SEPTEMBER 2016: Pune
The seventh Triveni World Haiku Utsav was organized by Kala Ramesh in September 2016 in collaboration with Symbiosis School for Liberal Arts and Vishwakarma Publications.
It was a four-day event. The participants came from all over the world - Japan, UK, USA, Australia, Bangladesh and from all over India.
The major highlight of this remarkable event was a book launch: Naad Anunaad: An Anthology of Contemporary World Haiku. Edited by Kala Ramesh, Sanjuktaa Asopa and Shloka Shankar, it is published by Vishwakarma Publications.
This first anthology from India went on to win the Merit Book Award instituted by the Haiku Society of America in 2017 in the best anthology category.
Beata Wrzal (a delegate from London) recounts her experience of this Utsav as -
When Kala Ramesh invited me to Utsav 2016 I did not think I would attend. She had just introduced me to the haiku world and so far I had not written one decent haiku. Would I enjoy the event knowing so little about haiku? Was it safe to travel on my own to a place I knew nothing about?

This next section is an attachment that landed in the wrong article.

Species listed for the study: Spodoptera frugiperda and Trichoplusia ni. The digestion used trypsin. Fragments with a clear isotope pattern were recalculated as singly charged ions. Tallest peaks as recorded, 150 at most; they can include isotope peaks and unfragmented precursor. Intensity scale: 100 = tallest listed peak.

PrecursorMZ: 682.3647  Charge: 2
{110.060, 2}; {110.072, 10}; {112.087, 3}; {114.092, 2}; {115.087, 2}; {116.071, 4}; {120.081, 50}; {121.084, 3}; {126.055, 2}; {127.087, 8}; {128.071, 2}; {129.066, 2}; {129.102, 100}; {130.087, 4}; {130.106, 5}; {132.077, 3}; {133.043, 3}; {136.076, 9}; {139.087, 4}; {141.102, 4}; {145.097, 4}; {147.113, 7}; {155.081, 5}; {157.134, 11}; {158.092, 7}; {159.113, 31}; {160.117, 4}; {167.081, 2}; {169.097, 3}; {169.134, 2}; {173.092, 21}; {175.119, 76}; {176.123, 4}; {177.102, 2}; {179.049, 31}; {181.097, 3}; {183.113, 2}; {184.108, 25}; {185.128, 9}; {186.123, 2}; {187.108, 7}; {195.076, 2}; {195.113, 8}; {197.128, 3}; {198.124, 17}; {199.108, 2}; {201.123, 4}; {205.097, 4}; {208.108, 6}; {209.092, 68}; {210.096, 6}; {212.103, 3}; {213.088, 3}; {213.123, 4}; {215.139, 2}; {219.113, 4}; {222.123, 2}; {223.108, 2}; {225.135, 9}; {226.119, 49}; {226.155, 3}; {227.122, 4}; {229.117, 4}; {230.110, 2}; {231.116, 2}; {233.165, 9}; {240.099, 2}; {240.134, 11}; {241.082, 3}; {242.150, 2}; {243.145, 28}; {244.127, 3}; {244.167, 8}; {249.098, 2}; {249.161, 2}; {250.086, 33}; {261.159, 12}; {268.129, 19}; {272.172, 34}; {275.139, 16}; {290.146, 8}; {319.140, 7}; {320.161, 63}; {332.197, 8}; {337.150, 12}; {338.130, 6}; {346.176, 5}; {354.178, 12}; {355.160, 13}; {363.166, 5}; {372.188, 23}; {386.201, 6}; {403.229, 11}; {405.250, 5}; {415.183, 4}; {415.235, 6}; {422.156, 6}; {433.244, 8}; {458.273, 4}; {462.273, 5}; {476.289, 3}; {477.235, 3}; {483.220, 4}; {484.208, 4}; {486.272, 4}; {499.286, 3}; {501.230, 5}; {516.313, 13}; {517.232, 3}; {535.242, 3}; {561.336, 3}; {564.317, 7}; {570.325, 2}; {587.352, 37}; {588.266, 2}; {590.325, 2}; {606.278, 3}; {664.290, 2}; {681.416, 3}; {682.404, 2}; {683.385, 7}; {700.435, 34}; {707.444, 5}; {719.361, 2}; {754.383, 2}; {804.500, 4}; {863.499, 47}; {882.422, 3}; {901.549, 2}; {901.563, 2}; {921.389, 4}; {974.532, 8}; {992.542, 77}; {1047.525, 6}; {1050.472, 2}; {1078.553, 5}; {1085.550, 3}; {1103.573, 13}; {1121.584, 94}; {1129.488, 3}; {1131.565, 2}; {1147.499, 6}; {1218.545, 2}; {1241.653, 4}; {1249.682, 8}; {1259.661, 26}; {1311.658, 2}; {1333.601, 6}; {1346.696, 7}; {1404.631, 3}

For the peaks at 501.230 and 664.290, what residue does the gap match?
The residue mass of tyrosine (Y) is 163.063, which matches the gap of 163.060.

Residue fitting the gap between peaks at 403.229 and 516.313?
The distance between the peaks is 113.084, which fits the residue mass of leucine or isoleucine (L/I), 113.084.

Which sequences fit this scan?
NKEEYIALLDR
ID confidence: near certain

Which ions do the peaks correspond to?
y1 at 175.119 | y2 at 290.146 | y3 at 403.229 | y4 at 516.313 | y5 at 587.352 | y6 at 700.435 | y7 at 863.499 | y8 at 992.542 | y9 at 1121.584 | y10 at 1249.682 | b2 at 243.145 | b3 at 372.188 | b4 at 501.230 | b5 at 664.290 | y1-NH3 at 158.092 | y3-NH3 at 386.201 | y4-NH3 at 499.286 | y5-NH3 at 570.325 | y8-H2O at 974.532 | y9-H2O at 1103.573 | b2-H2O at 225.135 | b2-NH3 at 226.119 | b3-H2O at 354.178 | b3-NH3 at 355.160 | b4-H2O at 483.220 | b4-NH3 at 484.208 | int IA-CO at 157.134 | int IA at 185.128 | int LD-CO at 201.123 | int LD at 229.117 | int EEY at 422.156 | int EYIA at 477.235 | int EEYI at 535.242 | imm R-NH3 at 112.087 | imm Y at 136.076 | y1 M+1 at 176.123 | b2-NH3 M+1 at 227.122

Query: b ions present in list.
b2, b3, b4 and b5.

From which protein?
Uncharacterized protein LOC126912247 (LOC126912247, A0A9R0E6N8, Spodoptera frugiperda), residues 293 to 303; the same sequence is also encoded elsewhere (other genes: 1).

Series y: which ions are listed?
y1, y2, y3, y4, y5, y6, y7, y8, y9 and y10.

Many questions. Too many really. But deep in my heart, I was ready for another adventure, new experience and of course I was very excited about the possibility of visiting yet another part of the country I fell in love with.
The inauguration session was quite grand. Kala's speech was warm, welcoming and full of new (for me) information and knowledge. There were other speeches by important guests from India and Japan and poetry reading by Mariko and Akila.
Dr. Sucheta Chapekar's dance performance was amazing. I was mesmerized. So were most in the audience.
Days 2 and 3 of the festival were less formal. We had different activities, performances, poetry readings, delicious Indian food during the breaks, unforgettable conversations and laughter in the garden.
I had a wonderful time. I met so many amazing, talented people, I saw another part of India, I started to write good haiku at long last and I learnt about other forms of Japanese style poetry. But the most important thing I gained at these three days of Utsav were new, real, long-lasting friendships with fantastic people from different parts of India and the world - people with golden hearts, brilliant minds and great talents.
FEBRUARY 2019: Pune